It’s New Year’s Day and I’m shucking half a dozen of my Christmas oysters, sent this Covid-time by my son and his wife in Portland, Maine. They were too far away to make it here safely for Christmas, so the oysters were meant to fill in. Feeling very lucky, I suck down one silky oyster after another, sweet, cold and briny, and follow each with a slug of iced vodka.
Jonathan Swift remarked, “He was a bold man that first ate an oyster.” I’ll bet it was a woman; oysters just lie there waiting to be gathered. Their defense is holding tight, but they’re not hard to pry open with the right knife. The way our minds turn often in the same groove, as I pry, I think of my father, whose earliest memory was of sitting beside his father on the cellar stairs, his father shucking and eating oysters and occasionally giving one to the boy. They were kept cool down cellar in a small barrel. Dad must have been too young, or too overawed by his father, for the ick factor to spoil their companionable sharing. By the time Dad was 4 ½, polio had struck and they say my grandfather could no longer touch his eldest son, his namesake. Grandfather believed the Bible: the sins of the father had been visited upon the son.
Suddenly I remember that on Christmas Day my brother, Paul, sent an email about Grandpa Randall. We were taught to call the absent man Grandpa, but we never knew him. He was an old man in his seventies when he sat on those stairs with his son. Our grandmother was his 4th wife, the others having died in childbirth or of the kinds of diseases that killed people before penicillin. Known in his world as Captain Randall, he died in his eighties when Dad was eight years old.
In the email, ignored in the rush of Christmas morning, Paul tells how he’s been reading one of Grandpa’s ship’s logs that had been saved and passed down. In the log, Paul deciphers his worry about finding a good crew. While at sea, he misses his wife Florence, but once at home, longs for the sea. Paul and I laugh about that seesawing of desire, how we miss the hullabaloo of family right now, but are like cats with their fur rubbed the wrong way after prolonged holiday exposure, too many sweets, and booze. Captain Randall had little hullabaloo then; he wasn’t blessed with four children until his seventies.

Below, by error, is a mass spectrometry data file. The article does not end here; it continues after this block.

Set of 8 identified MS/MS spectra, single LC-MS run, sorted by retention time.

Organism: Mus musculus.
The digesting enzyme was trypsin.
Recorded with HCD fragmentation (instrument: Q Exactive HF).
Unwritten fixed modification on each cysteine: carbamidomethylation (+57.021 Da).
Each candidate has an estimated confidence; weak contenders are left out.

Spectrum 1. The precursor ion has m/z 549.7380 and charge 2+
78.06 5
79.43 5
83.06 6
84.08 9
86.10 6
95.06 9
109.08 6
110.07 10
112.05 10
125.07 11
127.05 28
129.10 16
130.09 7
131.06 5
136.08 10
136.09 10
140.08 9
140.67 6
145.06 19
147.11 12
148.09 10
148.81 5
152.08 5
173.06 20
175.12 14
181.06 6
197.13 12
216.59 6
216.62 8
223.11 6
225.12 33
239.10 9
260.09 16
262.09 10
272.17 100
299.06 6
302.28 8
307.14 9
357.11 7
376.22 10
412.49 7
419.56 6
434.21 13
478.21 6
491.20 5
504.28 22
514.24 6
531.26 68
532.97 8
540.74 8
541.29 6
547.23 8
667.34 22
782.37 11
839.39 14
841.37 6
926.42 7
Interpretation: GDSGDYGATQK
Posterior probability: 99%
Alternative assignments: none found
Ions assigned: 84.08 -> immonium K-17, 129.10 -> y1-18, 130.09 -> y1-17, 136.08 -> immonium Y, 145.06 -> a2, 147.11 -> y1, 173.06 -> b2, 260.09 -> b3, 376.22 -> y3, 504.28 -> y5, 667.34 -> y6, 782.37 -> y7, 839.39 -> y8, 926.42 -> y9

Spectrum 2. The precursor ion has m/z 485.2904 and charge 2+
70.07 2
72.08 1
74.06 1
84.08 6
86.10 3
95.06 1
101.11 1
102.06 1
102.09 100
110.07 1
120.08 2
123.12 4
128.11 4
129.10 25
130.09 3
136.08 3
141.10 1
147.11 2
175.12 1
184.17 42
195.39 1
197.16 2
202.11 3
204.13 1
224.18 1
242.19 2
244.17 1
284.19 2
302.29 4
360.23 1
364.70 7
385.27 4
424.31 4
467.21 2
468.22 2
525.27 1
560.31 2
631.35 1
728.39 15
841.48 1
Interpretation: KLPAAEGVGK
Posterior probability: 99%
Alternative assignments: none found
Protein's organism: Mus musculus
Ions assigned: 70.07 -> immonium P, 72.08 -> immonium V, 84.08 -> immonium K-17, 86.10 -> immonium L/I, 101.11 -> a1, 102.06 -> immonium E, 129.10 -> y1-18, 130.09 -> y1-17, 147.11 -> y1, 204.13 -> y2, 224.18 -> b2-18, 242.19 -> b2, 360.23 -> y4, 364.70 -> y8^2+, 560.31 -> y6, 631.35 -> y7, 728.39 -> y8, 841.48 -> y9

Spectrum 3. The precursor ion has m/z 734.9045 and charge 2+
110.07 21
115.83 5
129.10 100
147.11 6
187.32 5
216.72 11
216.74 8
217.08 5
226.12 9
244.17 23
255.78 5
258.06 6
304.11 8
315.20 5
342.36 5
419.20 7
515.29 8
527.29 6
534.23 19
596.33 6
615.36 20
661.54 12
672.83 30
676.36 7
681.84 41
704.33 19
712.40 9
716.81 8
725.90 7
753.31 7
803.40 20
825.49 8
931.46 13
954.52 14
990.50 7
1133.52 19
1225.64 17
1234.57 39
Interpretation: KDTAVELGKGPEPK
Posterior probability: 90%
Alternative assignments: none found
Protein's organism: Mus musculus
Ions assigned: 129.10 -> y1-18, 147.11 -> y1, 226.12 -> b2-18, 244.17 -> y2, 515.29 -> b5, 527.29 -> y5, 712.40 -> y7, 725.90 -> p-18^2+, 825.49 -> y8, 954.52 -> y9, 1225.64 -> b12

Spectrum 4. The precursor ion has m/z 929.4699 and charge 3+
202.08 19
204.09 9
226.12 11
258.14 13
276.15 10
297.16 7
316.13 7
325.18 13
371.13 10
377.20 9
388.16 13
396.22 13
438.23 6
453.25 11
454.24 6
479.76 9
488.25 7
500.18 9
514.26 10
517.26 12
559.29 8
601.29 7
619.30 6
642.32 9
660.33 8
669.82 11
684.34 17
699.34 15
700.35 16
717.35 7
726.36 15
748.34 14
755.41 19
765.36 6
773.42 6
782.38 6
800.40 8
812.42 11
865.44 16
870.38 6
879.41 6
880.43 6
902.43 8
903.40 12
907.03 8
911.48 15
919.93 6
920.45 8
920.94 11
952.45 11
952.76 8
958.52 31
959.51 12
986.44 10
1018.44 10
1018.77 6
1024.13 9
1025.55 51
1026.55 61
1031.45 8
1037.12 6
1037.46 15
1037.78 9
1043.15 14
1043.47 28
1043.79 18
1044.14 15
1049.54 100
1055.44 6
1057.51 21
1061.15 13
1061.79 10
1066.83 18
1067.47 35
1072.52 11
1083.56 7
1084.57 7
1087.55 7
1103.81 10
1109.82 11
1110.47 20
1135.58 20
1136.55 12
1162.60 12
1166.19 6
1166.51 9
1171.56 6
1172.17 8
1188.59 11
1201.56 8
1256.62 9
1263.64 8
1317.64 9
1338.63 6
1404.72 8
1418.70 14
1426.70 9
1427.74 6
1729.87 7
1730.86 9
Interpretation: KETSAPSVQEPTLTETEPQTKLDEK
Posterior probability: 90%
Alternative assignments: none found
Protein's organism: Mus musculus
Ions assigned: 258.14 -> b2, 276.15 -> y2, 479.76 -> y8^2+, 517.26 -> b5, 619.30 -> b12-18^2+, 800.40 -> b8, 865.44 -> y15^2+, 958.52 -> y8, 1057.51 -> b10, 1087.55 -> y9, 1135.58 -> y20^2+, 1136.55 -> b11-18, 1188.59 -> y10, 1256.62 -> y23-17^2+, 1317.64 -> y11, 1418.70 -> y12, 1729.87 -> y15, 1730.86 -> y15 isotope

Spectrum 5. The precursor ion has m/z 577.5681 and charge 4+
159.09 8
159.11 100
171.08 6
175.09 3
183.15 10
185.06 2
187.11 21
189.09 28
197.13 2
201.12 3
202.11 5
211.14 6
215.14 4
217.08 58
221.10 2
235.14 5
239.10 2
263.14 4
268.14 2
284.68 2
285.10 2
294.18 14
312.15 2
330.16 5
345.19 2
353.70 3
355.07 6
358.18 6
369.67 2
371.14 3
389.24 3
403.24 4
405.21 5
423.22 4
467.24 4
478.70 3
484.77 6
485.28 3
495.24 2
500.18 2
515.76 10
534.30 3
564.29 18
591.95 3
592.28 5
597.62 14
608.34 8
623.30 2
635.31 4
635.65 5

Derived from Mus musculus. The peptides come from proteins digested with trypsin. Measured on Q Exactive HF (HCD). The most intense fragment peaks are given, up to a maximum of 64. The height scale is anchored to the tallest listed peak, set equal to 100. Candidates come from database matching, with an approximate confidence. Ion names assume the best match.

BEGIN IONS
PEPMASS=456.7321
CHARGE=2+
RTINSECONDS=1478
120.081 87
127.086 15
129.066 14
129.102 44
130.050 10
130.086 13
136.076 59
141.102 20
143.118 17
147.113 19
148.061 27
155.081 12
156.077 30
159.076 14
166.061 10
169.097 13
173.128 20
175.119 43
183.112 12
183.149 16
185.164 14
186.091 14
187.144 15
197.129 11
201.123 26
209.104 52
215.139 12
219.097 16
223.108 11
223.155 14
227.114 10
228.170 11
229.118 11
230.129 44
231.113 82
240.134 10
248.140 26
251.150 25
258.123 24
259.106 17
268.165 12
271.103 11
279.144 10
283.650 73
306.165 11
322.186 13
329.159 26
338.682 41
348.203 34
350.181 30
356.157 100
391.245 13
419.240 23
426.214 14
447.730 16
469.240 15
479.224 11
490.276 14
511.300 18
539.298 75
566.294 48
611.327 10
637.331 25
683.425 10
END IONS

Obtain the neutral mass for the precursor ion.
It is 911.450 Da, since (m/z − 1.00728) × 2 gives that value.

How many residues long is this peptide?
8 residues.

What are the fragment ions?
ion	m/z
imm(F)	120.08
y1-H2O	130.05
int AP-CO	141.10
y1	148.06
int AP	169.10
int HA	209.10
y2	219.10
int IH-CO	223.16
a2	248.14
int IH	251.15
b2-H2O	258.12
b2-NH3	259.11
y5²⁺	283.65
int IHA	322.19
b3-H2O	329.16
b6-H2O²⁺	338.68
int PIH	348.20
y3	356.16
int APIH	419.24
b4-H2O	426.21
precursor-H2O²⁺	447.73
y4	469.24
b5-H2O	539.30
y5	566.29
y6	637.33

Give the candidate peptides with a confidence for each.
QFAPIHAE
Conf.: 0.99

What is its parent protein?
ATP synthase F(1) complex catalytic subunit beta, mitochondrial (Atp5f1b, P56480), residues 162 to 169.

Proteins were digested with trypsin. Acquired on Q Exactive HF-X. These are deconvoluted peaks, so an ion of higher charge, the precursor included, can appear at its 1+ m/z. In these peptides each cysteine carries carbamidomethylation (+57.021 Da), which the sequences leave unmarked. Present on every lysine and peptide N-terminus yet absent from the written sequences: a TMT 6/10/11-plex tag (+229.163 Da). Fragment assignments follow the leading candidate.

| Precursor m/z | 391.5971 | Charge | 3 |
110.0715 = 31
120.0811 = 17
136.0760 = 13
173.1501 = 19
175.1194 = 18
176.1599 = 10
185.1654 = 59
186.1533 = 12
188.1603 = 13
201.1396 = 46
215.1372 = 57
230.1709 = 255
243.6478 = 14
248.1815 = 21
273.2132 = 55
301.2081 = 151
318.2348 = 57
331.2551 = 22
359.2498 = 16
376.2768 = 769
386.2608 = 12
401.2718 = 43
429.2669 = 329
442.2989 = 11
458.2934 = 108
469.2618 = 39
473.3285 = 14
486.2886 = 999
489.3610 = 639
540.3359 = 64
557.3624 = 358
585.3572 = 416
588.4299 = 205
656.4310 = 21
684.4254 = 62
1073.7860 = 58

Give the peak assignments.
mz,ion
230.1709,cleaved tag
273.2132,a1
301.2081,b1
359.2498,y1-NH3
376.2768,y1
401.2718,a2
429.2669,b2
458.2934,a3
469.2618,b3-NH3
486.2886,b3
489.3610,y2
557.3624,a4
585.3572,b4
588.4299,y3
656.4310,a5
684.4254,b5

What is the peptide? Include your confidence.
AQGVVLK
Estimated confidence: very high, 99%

But Paul is interested in that concern about crew for a reason. He thinks it might shed a light on a terrible tragedy. Earlier in his life, Captain Randall hired his younger brother Austin, promising his mother to look out for the boy. Rounding Cape Horn on a run to the west coast, a huge storm sprang up. Austin had scrambled up the mast to help down another sailor who was frozen in place during a desperate effort to reef sail. The ship lurched, there was a cry, a hurtling shape “flew from the yardarm and quickly passed astern,” Paul wrote me. The last Grandpa saw of his brother was his arm waving goodbye amidst those roiling seas. “Not waving, but drowning,” I think, now that I am old myself.
Prying at the story now, Paul wonders if the other sailor had been a greenhorn who froze in panic? One of those not very good crew members Grandpa worried about in his log? Or, as often happened, were his hands literally frozen to the shrouds by icy spray? And Austin–how long was his fall, how wild his cry in the fierce wind?
When we were children, we wanted a lifeboat. We didn’t understand that more men would have been risked, and in vain in those mountainous, freezing waves. We didn’t understand that a large sailing ship cannot simply stop and turn around on Cape Horn.
These strange, wild stories that are told and retold and parsed again in families—prying open half a dozen oysters can bring them back as we seek the meat of the story, what really happened, how a man whose ship’s logs were mostly a dull running tally of expenditures and weather, how did he feel that terrible cold day? How did it change him, and my father, and all of us? We keep our stories close, and they are never far from us, especially in the darkest days of the year—of a pandemic year—when our thoughts as naturally turn to death as to the well-loved living.